The Lost City is like the concept of 60 percent incarnate. Depending on where that number appears, 60 percent can be a positive thing. It’s more than halfway there, it’s (slightly) better than average value. But as a test score, it’s a D-. The Lost City is a lot better than a D-, but the whole thing has a feeling of crossing that halfway point on the way to true success and then sort of giving up.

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Take the lost city itself. It’s a previously hidden city on an island in the Atlantic that was submerged under volcanic ash, which hardened and left its location a mystery. But there’s some kind of tomb there, and it contains some kind of valuable headdress, or necklace – the particulars don’t really matter. A rich scion of a media family, Abigail Fairfax (Danielle Radcliffe), has decided he must get his hands on the priceless artefact, so he buys the island and kidnaps the romance novelist (Sandra Bullock) whose deceased husband was an archaeologist, and who herself once had an academic knowledge of ancient texts. That means she might be able to translate some parchment to find the location of this tomb.

Oops, that was just plot synopsis and we didn’t get to the “take the lost city itself” part. The lost city of the title is seen – once, maybe? It exists not to be explored, but to create a jumping off point for action comedy hijinks involving caves and henchmen and explosions and leeches and other humorous danger. And the danger is pretty humorous – 60 percent humorous at least. But when something is the title of the movie, you do expect it to feature more prominently than this lost city does here. So it appears they got 60 percent of the way to a title and kind of gave up there too.

We get about 60 percent charisma from Bullock, who’s not yet 60 years old and may continue to do these roles even when she’s on the other side of the landmark age. We also get Channing Tatum returning from a couple years of an acting hiatus, and we’ve missed him – but he hasn’t rediscovered all of his previous charm. Maybe only – you guessed it – 60 percent of it.

The setup is a bit reminiscent of the old Kathleen Turner-Michael Douglas adventure Romancing the Stone. Bullock’s Loretta Sage, forever on the verge of giving up this grocery store novelist’s life that is beneath her, finds herself in the pages of one of her own books. Fairfax takes her to the island by force and chloroform when she doesn’t agree to help him willingly, and coming to save her is the man who has been posing for the covers of her books. That’s Alan (Tatum), whose character is Dash, and whose biceps and mane of long hair recall that notorious cover model with the single-name moniker: Fabio. Except of course Alan’s hair is a wig, and instead of being a confident, macho type, the smitten Alan stammers whenever he’s around Loretta – who resents him for drawing so much attention from her on book tours she doesn’t want to be on anyway.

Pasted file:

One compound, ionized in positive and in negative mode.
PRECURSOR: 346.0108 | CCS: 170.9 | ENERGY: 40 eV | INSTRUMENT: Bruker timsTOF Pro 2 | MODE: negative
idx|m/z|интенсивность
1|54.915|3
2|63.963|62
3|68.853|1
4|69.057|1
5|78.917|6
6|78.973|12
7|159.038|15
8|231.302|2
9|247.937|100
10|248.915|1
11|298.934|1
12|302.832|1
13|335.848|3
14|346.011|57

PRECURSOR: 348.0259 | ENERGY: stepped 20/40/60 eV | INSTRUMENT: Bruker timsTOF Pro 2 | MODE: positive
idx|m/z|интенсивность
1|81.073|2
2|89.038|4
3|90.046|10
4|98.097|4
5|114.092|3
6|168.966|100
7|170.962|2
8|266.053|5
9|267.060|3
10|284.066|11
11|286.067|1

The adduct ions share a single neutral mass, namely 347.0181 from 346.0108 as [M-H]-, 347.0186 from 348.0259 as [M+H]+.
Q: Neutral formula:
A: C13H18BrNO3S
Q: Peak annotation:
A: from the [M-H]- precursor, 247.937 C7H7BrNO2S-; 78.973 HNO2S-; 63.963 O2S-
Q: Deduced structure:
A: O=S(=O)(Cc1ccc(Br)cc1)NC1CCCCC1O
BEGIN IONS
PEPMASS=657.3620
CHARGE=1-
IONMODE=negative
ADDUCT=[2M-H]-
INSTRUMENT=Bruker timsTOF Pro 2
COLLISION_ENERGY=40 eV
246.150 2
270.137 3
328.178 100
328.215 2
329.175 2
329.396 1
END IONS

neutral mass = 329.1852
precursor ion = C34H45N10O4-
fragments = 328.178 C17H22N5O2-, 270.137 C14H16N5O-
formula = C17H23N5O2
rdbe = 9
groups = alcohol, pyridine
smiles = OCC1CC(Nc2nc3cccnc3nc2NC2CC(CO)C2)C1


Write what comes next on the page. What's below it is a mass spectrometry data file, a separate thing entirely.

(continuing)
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One juicy surprise – which would be a lot more of a surprise if it weren’t in the trailers – is that Alan is meeting up with a real adventurer, the type Douglas played in Romancing the Stone. He’s a great bit of stunt casting in Brad Pitt, himself now a whisper away from age 60. Loretta’s got another potential saviour taking an interest in her – her literary agent, Beth (Da’Vine Joy Randolph), who has traced Loretta’s phone watch to the middle of the Atlantic Ocean, and is determined to find her cash cow, whether for reasons of friendship or mere publishing profitability.

The Lost City at 85 percent is a rollicking good time. At its current percentage, which I think you know by now, Aaron and Adam Nee’s film is a good time that might occasionally leave you looking around the room, wondering if this is all there is. The ideas for jokes are funny enough, but they’re not very original, and the actual dialogue relies on the sort of semantic bickering that has become a stand-in for humour in modern writer’s rooms. Supposed laughs are derived from Fairfax’s first name, Abigail, which (he claims) is a gender-neutral name – and the fact that his brothers (not pictured) are similarly named, Leslie and Beverly. I guess it’s how we emasculate detestable characters in modern movies without resorting to full-on gay panic.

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And yet it is reasonably enjoyable to watch The Lost City. Big stars, beautiful locales (filmed in the Dominican Republic), a few light laughs that could have been better but are still a good enough distraction, a wee bit of peril – The Lost City is a “sure, why not?” movie if ever there was one.

You’ll never forget all the things about it that could have been better. The movie starts with its best conceit, opening on the floor of an ancient temple, where Loretta and Dash are tied up while hundreds of surrounding vipers slither toward them. But before you have a chance to be worried, it becomes clear that this is Loretta’s bad idea about how to finish her current novel, and by saying “Delete, delete, delete” she can make both the snakes and the villainous man standing above them disappear. If only the Nee brothers had found a way to incorporate this as an ongoing gimmick, giving Loretta the power of a god over the characters in her own story.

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Yet instead of The Lost City being the mediocre romance novel she doesn’t want to write, whose details she can change with a few keystrokes, it’s a “real” mediocre adventure that could have been a gas with more imaginative writers than either Loretta or the Nee brothers, making more of an attempt to exceed our expectations. Coming in for a landing at three-fifths of a good popcorn movie, it shouldn’t be a surprise that The Lost City earns a ReelGood rating of

6 / 10